The effect of comorbidities on overall mortality in Stevens- Johnson Syndrome: an analysis of the Nationwide Inpatient Sample
Published Web Locationhttps://doi.org/10.5070/D3234034628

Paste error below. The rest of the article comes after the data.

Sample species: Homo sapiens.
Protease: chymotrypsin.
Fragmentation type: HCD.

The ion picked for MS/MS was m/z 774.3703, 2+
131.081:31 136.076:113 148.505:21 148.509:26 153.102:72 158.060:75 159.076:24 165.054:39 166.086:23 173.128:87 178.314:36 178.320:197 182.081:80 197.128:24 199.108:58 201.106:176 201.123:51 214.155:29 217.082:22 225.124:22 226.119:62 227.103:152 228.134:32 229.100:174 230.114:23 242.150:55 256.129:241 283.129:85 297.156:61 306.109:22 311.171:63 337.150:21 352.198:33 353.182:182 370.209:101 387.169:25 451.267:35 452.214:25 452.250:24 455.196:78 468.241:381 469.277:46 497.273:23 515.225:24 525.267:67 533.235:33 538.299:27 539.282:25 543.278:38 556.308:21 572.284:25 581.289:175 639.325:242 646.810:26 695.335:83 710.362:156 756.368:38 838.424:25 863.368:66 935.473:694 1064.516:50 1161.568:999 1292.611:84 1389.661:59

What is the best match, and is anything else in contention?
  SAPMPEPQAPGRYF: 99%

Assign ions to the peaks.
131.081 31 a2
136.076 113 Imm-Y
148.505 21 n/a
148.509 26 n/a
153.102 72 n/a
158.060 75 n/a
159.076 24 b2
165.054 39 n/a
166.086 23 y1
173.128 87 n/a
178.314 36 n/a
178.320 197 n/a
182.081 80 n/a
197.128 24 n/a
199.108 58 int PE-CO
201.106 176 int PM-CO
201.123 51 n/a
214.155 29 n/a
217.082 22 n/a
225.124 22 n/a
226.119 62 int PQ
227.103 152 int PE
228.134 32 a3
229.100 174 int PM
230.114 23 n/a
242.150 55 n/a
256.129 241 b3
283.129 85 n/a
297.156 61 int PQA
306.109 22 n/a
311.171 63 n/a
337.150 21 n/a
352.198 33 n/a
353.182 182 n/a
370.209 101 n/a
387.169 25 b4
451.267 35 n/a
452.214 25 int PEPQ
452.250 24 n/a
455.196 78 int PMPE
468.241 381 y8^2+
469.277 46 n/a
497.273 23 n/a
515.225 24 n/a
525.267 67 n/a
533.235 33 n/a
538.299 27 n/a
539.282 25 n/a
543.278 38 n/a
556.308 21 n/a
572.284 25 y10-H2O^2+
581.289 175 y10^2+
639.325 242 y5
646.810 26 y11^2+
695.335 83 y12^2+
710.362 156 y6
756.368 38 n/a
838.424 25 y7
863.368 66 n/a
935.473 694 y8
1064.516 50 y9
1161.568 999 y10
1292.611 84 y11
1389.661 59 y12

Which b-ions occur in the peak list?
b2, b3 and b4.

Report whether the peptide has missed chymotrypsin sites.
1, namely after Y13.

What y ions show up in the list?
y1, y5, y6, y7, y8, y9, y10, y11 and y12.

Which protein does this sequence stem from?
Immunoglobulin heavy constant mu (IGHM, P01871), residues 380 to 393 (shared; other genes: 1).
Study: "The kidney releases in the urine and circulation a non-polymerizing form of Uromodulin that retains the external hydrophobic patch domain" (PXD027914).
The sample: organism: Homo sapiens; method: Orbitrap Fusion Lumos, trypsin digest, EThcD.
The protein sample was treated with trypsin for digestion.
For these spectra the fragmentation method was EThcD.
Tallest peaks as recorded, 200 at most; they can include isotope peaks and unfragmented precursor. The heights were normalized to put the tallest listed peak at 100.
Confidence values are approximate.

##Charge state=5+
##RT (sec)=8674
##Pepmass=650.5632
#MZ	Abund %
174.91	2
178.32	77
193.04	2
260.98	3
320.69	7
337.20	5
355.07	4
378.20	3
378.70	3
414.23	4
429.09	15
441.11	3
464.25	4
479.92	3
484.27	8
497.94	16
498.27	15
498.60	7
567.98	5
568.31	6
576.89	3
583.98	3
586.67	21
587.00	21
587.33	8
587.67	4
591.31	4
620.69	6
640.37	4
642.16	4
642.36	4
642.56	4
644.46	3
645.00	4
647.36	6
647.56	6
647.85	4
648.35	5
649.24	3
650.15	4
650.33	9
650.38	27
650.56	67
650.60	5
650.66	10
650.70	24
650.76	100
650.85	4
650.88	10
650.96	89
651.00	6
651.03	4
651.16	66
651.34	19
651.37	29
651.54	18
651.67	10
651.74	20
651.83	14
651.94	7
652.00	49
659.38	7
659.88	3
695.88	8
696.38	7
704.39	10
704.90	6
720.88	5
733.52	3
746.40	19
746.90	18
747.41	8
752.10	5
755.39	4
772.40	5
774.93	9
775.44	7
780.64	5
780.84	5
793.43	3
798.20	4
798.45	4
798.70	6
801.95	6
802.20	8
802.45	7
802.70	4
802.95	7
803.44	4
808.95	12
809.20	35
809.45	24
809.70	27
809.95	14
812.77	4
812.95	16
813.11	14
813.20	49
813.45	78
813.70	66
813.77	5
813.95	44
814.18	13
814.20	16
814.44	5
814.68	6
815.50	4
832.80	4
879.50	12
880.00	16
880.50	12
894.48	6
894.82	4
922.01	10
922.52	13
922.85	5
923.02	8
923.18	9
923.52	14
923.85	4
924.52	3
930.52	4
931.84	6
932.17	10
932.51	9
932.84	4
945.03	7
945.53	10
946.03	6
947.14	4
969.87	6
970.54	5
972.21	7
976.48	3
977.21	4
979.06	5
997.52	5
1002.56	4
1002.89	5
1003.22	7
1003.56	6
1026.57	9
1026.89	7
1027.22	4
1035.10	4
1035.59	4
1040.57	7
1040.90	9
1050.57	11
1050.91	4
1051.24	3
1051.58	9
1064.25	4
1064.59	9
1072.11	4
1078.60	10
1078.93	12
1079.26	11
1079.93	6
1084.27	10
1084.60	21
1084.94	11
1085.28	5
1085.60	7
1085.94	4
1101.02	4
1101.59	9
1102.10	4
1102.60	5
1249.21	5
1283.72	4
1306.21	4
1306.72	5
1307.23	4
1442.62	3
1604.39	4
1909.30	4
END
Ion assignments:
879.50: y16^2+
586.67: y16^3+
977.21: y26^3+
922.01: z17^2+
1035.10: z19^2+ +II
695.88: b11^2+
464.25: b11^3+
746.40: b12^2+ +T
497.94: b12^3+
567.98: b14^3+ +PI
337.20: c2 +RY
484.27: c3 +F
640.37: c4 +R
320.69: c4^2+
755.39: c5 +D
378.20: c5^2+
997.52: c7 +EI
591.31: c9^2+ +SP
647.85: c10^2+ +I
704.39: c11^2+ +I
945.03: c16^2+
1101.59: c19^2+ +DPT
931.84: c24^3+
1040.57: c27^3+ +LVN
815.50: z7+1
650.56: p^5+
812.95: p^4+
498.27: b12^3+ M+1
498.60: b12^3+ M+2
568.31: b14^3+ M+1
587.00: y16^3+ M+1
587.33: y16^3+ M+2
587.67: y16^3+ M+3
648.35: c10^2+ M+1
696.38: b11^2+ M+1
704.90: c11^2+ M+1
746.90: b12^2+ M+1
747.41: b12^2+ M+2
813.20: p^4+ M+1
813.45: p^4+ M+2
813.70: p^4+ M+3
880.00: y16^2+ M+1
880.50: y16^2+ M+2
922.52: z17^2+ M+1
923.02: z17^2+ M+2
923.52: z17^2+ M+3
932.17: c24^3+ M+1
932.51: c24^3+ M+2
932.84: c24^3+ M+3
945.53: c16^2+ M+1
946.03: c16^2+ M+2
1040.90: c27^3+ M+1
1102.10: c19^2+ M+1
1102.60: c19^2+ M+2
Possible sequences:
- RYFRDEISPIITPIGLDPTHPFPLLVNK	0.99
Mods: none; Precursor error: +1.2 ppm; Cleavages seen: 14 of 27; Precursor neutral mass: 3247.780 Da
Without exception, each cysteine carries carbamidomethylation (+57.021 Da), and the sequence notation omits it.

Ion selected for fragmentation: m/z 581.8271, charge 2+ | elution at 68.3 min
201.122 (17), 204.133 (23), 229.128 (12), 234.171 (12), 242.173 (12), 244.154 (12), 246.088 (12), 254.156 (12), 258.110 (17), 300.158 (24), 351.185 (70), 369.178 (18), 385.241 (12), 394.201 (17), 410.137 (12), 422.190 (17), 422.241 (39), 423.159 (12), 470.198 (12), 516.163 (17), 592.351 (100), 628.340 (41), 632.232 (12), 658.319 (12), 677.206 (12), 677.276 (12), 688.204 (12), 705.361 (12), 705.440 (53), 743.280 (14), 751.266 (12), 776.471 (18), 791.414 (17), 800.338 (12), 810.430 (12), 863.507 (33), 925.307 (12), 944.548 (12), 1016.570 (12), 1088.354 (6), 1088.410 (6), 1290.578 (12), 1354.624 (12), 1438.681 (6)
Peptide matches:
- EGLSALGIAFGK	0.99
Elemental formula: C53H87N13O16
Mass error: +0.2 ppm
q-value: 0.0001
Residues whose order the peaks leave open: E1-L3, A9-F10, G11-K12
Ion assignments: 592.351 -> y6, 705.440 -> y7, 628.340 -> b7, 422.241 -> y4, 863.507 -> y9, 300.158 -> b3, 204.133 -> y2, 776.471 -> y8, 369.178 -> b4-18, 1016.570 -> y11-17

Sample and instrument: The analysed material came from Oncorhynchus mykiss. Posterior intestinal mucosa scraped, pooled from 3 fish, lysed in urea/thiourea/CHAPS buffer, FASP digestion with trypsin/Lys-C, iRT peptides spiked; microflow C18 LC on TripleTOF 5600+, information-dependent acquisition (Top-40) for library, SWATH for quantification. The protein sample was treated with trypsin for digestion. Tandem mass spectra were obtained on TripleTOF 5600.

Background: Stevens Johnson Syndrome (SJS) is a lifethreateningskin condition with an overall mortalityrate of 5%. Although the causes and pathologyof the disease have been well studied, the factorsthat significantly contribute to mortality remainunclear. Objective: To determine relevant risk factorsthat increase the likelihood of inpatient mortalityafter diagnosis of SJS. Methods: A retrospectivecohort study of the 2010-2011 Healthcare Costsand Utilization Project (HCUP) Nationwide InpatientSample (NIS) database was conducted. This studyincluded 1,811 patients who encountered inpatienthospital stays with a discharge diagnosis of SJS.Results: The primary outcome of our study was inhospitalmortality. We analyzed the prevalence andassociated inpatient mortality of underlying criticalillness in patients with SJS. Three age ranges ofpatients in this study showed significantly increasedrates of inpatient mortality by odds-ratio with a 95%CI: 70-79 years (10.91% mortality, OR=4.57, p=0.001),80-89 years (10.67% mortality, OR=4.48, p=0.001), and90+ years (9.30% mortality, OR=4.22, p=0.028). Twocomorbid conditions showed significant associationwith increased inpatient mortality in SJS by odds-ratiowith a 95% CI: cirrhosis (14.58% mortality, OR=2.79,p=0.028) and metastatic disease (10.62% mortality,OR=1.87, p=0.031). Interpretation: Age (70+ years),cirrhosis, and metastatic disease were identified assignificantly associated with inpatient mortality afterdiagnosis with SJS. These findings enhance currentunderstanding of the pathology of this disease, aswell as help improve clinical management of high-riskpatients to reduce inpatient mortality.